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Record numbers of people faced homelessness due to ‘no-fault’ evictions at the start of 2022

New official statistics show the number of people at risk of 'no-fault' eviction was 25 per cent higher than before the pandemic, despite government promise to scrap them.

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Thousands of households needed council support to avoid falling into homelessness. Image: Alan Stanton/Flickr

The number of people calling on councils to prevent them from falling into homelessness after receiving a ‘no-fault’ eviction has hit record levels, new government figures show.

In total, 6,400 households across England were judged by local authorities to be at risk of homelessness after receiving an eviction notice from their landlord between January and March 2022. That figure is more than a quarter higher than in the same period before the pandemic in 2020 – 4,740 – and the highest since records began in 2018.

The government has vowed to scrap section 21 evictions – also called no-fault evictions as they do not require a landlord to give a reason when they plan to evict a tenant – under the Renters Reform Bill, which is set to make its way through parliament.

With disruption in Downing Street as the race to appoint a new prime minister continues, Crisis chief executive Matt Downie has urged Boris Johnson’s replacement to act quickly.

“It is deeply concerning that thousands are being forced from their homes and must now face an anxious battle to find somewhere new to live, all at a time when rents are going through the roof and people’s budgets are being squeezed to breaking point,” said Downie.

“How much more hardship are we going to let people endure? It’s crucial that whoever becomes our new prime minister in the next month prioritises introducing the Renters Reform Bill, so we can finally protect people from the trauma and turmoil that comes from being turfed from your home at a moment’s notice.”

Polly Neate, chief executive of Shelter, also called for action from the next prime minister, which is set to be either Liz Truss or Rishi Sunak.

Neate said: “Too many people are losing the battle to keep a roof over their heads – struggling to pay rent and put food in their mouths. With homelessness on the rise whoever becomes the next prime minister needs to get a grip on this crisis, and fast.”

Sarah Owen, Labour’s shadow homelessness and rough sleeping minister, accused both of the Tory leadership candidates of failing to grapple with the issue in their various televised debates.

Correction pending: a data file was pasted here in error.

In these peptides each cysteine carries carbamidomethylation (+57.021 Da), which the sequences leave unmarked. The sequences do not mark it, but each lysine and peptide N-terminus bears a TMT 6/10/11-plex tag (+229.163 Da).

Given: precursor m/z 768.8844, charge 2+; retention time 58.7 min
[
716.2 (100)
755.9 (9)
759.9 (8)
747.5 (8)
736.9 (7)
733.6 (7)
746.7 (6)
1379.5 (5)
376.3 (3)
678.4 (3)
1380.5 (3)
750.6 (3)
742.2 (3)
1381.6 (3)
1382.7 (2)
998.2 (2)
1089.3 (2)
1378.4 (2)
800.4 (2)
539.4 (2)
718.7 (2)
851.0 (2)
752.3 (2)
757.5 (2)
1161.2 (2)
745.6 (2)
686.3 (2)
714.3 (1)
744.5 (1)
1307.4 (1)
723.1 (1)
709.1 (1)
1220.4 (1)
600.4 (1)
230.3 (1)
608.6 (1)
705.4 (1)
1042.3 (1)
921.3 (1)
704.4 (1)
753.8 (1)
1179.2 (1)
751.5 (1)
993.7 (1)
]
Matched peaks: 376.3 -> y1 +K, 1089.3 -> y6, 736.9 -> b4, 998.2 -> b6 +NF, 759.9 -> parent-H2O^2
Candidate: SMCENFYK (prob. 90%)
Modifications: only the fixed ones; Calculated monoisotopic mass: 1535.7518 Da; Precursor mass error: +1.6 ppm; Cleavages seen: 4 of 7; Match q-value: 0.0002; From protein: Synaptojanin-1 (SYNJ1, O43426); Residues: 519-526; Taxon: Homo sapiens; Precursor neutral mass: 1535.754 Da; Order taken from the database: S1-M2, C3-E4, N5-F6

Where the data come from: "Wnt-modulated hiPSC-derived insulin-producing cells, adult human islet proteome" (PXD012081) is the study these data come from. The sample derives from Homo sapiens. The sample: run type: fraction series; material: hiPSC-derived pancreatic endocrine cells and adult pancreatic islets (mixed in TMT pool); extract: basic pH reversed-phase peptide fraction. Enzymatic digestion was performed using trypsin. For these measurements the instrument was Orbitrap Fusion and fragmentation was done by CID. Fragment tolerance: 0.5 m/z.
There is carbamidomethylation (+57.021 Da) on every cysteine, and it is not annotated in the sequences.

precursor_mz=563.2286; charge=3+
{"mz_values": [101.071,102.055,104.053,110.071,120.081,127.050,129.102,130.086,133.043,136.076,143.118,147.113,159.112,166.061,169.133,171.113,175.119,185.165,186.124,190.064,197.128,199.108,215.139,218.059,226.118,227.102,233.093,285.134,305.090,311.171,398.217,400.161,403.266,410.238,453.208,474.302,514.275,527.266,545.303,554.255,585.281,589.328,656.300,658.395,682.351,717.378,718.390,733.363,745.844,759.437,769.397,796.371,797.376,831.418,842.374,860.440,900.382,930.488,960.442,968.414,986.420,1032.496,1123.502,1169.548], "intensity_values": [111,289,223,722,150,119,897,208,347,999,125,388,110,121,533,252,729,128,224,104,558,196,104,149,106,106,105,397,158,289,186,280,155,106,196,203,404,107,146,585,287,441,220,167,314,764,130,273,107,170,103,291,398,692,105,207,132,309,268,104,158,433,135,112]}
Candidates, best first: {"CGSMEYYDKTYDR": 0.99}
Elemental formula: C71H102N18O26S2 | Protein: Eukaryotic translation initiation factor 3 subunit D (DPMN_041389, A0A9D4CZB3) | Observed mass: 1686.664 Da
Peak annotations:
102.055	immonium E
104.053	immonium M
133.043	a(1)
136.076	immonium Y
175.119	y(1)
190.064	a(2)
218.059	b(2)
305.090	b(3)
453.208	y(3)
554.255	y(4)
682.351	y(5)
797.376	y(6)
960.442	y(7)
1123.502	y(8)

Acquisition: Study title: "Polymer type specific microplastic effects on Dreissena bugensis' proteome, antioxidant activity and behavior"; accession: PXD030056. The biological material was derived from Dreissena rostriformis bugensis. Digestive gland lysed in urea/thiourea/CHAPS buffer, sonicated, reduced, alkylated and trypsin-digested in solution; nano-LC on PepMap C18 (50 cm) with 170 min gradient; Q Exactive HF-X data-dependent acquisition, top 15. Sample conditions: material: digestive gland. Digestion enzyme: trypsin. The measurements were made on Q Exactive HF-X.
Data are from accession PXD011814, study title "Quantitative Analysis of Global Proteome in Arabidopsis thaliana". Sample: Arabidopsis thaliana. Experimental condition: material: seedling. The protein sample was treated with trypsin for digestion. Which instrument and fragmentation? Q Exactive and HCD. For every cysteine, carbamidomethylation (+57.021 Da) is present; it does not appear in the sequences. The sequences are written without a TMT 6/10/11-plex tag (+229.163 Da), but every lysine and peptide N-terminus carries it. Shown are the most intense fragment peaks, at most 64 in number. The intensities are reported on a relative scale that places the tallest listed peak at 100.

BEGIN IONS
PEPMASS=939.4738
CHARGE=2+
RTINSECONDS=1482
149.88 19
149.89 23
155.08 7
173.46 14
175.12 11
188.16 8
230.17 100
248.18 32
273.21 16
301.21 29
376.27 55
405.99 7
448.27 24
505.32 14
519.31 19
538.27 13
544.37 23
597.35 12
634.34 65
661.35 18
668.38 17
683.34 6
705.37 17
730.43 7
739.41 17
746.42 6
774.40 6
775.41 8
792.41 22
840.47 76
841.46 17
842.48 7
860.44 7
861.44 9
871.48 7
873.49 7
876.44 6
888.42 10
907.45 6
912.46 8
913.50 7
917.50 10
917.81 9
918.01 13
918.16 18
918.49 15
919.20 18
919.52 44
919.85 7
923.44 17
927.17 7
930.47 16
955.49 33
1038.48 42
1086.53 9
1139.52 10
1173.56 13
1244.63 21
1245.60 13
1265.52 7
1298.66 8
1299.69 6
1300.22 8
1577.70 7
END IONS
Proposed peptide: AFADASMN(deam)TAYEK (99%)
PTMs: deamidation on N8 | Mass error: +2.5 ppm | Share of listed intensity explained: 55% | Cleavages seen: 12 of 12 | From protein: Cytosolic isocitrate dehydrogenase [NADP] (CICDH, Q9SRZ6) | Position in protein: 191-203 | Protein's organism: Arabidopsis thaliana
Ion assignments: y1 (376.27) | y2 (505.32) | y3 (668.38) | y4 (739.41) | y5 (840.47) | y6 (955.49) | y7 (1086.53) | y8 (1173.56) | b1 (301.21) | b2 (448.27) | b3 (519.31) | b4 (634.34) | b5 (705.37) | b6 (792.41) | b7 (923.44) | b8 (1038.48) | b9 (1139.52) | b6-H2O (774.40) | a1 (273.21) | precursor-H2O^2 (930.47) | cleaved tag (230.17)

“Despite rising numbers of people being threatened with homelessness, neither Liz Truss nor Rishi Sunak have even mentioned homelessness during this leadership contest,” said Owen. “They are dangerously out of touch with the lives of families for whom every day is a battle to keep a roof over their heads.”

Overall, 74,230 households received support from councils to prevent or relieve homelessness, up more than 10 per cent on the last three months of 2021 and the highest number since January to March 2020 when the pandemic began.

Almost half of the these households – 36,970 – required relief to help them out of homelessness and that included a steep rise in the number of households with children needing support, up more than 20 per cent since the first three months of 2021. 

Homeless Link chief executive Rick Henderson described the figures as “extremely worrying” and warned they would “likely only get worse without action”. Henderson added: “The government promised to abolish no fault section 21 evictions in 2019, with these statistics showing the cost of not yet following through.”

Campbell Robb, chief executive of criminal justice and housing charity Nacro, also feared for the future. He said: “In my years of working with homeless people I have never been so concerned about what is round the corner. Today’s statistics are a warning shot of what is to come as the cost-of-living crisis takes hold.”

But it was households in private rented accommodation that continued to be most at risk of falling into homelessness.

The end of a private rented assured shorthold tenancy was the most common reason why council needed to intervene to prevent homelessness with 13,810 households requiring support.

The number of landlords looking to sell or re-let their property more than doubled since the same period in 2021 and was 17 per cent higher than before the pandemic in 2019.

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More than 10,000 households who needed local authority support also faced homelessness despite being in full-time work, also a record high.

With the cost of living crisis continuing to hit households’ spending, Shelter chief executive Neate urged the government to increase housing benefit to help households cover rent alongside a long-term focus on tackling the housing crisis.

The housing emergency was already tipping thousands of people into homelessness before the cost of living crisis took hold,” added Neate.

“High housing costs are a major part of the cost of living crisis, but they are being ignored. To pull struggling renters back from the brink of homelessness, the new prime minister must unfreeze housing benefit so people can afford their rent. But to end homelessness for good, building decent social homes with rents pegged to local incomes is the only answer.” 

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